• Children are encouraged to read stories, plays, poetry and information, but remember that reading is all about words, not just books, and words are everywhere in a school. Children read to help them with their work, e.g. instructions, displays, word lists for tricky words, projects (The Egyptians), other subjects (Science), signs, rules etc. As a school we make sure that we are swimming in words in print and on screen. We live in a digital world and your children will do plenty of digital reading both at school and at home. They will take much of this in their stride, so embrace it!
  • Children are encouraged to read stories, plays, poetry and information, but remember that reading is all about words, not just books, and words are everywhere in a school. Children read to help them with their work, e.g. instructions, displays, word lists for tricky words, projects (The Egyptians), other subjects (Science), signs, rules etc. Every school should be swimming in words in print and on screen. We live in a digital world and your children will do plenty of digital reading both at school and at home. They will take much of this in their stride, so embrace it!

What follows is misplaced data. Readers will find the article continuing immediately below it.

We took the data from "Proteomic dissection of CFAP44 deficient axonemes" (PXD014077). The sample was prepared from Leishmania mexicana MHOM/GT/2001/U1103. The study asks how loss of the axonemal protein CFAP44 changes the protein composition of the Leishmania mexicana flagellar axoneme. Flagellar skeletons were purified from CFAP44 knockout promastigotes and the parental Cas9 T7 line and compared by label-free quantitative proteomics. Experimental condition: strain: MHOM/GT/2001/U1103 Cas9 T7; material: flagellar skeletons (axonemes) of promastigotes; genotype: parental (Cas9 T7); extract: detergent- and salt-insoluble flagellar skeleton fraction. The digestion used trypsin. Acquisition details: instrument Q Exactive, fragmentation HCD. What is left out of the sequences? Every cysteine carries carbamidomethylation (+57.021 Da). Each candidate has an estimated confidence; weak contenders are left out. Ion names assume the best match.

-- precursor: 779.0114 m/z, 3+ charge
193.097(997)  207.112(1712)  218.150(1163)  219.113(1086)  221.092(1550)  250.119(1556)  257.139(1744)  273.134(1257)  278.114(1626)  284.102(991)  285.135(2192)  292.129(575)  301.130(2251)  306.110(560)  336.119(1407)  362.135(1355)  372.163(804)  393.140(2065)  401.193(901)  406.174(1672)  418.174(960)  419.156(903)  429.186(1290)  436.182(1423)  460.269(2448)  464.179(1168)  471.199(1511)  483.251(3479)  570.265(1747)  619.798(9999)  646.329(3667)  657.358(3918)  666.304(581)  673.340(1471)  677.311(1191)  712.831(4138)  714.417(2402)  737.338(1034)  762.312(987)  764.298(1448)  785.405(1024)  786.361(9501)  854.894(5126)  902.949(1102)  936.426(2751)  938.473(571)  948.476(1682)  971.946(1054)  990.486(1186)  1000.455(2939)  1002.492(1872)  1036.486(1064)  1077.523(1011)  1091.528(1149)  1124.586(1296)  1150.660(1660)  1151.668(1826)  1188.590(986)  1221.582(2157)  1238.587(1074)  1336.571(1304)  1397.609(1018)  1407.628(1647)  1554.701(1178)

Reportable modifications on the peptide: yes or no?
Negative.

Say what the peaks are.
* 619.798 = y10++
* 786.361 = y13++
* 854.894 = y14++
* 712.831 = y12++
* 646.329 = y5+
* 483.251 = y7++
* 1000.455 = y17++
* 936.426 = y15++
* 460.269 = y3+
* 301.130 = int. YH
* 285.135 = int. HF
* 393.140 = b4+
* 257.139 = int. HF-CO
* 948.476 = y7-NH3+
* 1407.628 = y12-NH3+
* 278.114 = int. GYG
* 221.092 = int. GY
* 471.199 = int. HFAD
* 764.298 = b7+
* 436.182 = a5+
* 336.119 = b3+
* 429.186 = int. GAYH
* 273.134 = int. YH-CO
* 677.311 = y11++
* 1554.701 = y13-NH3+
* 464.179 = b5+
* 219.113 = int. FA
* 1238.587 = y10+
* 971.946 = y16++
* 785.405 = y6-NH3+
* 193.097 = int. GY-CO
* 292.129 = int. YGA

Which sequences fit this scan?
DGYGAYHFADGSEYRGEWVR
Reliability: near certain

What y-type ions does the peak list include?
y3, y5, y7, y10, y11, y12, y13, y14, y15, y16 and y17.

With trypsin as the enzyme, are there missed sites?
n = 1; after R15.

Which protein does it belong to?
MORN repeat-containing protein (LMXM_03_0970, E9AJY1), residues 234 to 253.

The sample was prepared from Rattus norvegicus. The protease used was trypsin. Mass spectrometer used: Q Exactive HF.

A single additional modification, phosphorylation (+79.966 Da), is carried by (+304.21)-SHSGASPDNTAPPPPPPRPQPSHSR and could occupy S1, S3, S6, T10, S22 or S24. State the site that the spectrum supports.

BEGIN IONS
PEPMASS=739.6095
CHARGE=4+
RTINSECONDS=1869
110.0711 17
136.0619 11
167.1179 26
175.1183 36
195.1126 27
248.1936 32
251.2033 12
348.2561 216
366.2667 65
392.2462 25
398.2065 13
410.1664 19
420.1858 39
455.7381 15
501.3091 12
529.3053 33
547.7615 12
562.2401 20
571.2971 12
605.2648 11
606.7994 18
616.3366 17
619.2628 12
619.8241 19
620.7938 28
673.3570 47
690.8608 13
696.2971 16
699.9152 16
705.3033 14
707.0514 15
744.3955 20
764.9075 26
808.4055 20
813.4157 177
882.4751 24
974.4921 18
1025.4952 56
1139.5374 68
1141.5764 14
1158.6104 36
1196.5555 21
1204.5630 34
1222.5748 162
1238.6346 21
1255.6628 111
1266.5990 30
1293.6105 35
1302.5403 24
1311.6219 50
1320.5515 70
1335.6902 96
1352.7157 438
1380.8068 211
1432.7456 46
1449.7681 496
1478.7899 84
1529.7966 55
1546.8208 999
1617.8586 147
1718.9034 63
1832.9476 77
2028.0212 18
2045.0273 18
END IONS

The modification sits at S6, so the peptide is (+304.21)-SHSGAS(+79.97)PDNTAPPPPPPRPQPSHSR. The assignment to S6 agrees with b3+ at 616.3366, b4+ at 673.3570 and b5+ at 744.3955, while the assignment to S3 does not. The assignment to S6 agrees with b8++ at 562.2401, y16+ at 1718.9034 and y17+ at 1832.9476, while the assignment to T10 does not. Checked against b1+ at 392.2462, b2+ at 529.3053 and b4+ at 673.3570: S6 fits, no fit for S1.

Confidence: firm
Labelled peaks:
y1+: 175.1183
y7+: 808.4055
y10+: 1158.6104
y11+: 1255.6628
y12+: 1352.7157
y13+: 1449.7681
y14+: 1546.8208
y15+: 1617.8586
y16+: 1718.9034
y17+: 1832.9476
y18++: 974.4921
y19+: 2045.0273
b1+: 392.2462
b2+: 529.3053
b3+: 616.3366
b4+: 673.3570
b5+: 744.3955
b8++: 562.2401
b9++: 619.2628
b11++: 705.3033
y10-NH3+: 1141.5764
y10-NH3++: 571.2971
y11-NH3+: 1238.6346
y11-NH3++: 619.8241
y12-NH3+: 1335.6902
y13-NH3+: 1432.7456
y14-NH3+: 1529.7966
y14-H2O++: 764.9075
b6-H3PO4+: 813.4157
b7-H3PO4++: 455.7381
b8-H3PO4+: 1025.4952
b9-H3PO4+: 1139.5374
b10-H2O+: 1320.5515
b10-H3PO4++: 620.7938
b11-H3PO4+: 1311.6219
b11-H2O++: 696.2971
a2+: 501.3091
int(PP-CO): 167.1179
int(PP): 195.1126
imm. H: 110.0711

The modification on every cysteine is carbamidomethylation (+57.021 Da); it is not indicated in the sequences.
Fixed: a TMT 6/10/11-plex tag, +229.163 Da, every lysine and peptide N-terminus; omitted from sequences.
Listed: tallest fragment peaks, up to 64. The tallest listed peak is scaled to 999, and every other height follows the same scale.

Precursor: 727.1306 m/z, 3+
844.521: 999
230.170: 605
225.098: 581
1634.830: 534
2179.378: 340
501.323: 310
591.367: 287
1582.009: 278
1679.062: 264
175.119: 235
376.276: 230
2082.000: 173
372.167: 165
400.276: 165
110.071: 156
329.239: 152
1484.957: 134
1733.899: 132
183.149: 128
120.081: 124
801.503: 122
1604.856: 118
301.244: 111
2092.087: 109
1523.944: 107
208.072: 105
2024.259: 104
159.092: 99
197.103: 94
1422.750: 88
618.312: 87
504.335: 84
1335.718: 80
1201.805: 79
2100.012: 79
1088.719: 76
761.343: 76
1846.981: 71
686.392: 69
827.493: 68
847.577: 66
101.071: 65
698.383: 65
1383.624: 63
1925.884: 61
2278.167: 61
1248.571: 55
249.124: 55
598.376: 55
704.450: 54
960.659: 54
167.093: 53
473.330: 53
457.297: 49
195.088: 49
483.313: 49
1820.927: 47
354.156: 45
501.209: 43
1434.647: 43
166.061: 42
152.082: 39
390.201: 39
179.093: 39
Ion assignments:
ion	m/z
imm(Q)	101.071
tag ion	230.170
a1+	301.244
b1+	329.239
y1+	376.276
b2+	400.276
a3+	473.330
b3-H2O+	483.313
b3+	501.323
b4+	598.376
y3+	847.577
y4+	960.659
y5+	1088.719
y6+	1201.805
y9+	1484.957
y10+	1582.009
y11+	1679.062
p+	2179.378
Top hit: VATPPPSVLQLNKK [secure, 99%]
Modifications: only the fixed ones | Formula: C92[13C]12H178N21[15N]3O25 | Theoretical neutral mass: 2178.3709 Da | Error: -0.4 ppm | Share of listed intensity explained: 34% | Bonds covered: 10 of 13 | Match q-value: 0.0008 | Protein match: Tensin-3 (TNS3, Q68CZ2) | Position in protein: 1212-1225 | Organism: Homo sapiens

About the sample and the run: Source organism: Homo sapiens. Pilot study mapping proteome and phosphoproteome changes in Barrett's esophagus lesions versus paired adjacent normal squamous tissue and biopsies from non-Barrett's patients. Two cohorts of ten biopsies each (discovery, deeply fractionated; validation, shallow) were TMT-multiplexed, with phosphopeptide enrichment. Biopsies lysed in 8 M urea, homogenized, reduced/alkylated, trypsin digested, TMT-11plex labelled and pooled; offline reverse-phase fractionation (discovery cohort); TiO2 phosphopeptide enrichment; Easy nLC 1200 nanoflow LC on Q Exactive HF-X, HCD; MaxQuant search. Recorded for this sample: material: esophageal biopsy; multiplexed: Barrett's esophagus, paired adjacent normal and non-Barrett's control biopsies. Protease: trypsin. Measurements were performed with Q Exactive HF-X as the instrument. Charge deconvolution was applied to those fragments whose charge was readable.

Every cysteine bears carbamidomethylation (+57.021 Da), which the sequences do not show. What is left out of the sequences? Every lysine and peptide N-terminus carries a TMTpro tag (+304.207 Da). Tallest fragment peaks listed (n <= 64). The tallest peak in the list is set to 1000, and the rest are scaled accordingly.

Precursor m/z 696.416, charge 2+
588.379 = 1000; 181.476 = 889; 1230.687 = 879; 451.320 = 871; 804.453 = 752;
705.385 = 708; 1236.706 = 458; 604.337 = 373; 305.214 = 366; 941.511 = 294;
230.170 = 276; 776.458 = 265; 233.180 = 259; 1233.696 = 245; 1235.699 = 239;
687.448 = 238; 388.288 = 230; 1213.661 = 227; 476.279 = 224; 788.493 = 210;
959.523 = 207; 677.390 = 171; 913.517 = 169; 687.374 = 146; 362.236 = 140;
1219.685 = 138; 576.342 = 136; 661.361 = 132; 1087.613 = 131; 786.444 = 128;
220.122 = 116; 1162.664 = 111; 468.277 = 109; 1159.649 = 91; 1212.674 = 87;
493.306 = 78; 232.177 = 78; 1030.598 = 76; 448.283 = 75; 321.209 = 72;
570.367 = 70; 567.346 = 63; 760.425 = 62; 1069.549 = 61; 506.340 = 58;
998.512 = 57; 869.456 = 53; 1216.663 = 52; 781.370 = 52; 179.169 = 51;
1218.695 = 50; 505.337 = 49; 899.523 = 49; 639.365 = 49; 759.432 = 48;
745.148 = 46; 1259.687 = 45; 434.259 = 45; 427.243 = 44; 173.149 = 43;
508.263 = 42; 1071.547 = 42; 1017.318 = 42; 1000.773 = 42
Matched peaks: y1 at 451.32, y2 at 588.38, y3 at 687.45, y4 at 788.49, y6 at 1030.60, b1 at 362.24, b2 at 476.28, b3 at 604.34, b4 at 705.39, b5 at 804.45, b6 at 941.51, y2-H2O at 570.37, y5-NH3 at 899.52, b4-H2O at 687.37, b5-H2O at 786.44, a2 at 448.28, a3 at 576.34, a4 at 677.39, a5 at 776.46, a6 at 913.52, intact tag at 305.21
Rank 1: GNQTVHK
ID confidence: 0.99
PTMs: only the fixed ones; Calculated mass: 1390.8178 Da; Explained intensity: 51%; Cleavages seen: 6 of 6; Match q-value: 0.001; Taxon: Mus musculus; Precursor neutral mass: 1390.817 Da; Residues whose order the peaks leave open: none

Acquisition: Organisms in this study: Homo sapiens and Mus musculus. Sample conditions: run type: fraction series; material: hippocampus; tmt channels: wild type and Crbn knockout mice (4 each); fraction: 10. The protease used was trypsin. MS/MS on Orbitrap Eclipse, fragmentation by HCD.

Speaking, listening, reading and writing...

  • Good speaking and listening underpins so much of good reading and writing so there is often lots of talk in the classroom. Children need a rich bank of words to make sense of their reading and to use in their writing. When they are learning early reading skills, there is a very close connection between sounding out, and spelling – putting the letters back together again to write. Children will start writing from Reception; the spelling may not always be quite right, but as they work out the code and the rules, it quickly develops.